Home > Episode Reviews, Hana-Saku Iroha > Hana-Saku Iroha Episode 24 – Love’s Labour’s Lost

Hana-Saku Iroha Episode 24 – Love’s Labour’s Lost

Family legacies are tricky things. I suppose it’s a dream of every parent to pass on something of lasting value to their children, and to see those children follow in the same path. Family businesses may not be as strong in America as they once were, but they still exist; in Japan, with its shopping districts and its conglomerates alike filled with a sort of benign nepotistic spirit, the urge to have one’s progeny take over the family trade is given more freedom.

There are plenty of good things about such practices: a certain pride in one’s work as an extension of pride in one’s family, the possibility of vocational training from a very young age, and a sense of continuity that reassures as much as it maintains. The downsides are also myriad: the pressure placed on those who have no desire to follow in the family tradition, for example, or those who simply lack the aptitude despite however long a linage of forebearers. Yuina fell into the first category. The question at hand for the remainder of Hana-Saku Iroha’s plot is whether Enishi falls into the second.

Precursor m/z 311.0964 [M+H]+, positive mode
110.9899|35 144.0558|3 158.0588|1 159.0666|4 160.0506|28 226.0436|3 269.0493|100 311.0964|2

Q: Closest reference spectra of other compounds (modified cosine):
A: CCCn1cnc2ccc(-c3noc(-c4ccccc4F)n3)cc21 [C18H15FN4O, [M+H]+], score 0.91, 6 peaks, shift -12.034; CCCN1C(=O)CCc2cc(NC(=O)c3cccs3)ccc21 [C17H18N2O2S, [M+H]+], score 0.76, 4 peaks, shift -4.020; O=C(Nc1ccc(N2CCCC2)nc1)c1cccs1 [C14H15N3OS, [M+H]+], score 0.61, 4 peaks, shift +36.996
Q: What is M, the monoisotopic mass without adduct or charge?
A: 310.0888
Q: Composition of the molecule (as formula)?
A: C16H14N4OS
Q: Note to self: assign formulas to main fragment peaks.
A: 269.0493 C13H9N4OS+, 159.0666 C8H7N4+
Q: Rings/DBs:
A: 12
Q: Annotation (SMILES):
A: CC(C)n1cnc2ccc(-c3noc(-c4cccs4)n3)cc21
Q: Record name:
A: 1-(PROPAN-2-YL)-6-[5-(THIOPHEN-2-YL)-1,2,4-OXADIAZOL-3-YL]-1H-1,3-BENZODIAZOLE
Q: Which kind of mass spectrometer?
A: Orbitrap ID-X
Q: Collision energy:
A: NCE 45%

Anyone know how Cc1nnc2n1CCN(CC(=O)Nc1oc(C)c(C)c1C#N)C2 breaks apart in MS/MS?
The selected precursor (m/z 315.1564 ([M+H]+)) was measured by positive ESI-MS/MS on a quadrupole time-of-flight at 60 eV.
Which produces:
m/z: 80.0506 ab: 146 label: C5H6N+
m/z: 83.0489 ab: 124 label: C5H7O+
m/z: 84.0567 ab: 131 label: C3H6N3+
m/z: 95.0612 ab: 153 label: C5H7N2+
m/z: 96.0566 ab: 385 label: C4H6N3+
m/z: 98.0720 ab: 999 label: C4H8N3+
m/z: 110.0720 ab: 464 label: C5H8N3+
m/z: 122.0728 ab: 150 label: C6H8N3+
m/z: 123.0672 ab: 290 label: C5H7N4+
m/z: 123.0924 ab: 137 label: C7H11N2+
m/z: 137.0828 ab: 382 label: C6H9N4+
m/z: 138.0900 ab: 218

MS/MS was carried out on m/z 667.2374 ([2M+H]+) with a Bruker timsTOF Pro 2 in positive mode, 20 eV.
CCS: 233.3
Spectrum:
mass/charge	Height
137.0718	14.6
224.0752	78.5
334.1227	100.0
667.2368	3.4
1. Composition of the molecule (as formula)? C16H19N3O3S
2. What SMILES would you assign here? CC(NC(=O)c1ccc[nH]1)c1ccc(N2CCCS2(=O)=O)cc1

The inn is given a spark of new life thanks to Satsuki's intervention, but it may not be "new" life that Sui wants for her inn

The manager, Sui, has already decided the answer is yes. Her first mistake, in her opinion, was being unwilling to see anyone but her daughter Satsuki as a viable heir to the inn, but her second was forcing Enishi into the role when it was obviously not suited for him. From her view, shutting down the inn is the only way to free her son from the burden of her inheritance.

Thus, when Satsuki writes a remarkably positive review in a major magazine, and Kissuisou is flooded with reservation requests, Sui doesn’t back down. It’s not for financial reasons that she’s shutting the inn down, but because her legacy, as she sees it, was hers, and not suited for her son. Even if Enishi could keep Kissuisou afloat, he wouldn’t, in her view, be happy with it. It’s not what he’s meant to be.

Sui has also been having several health scares, which is possibly making her more reflective on how she has treated her children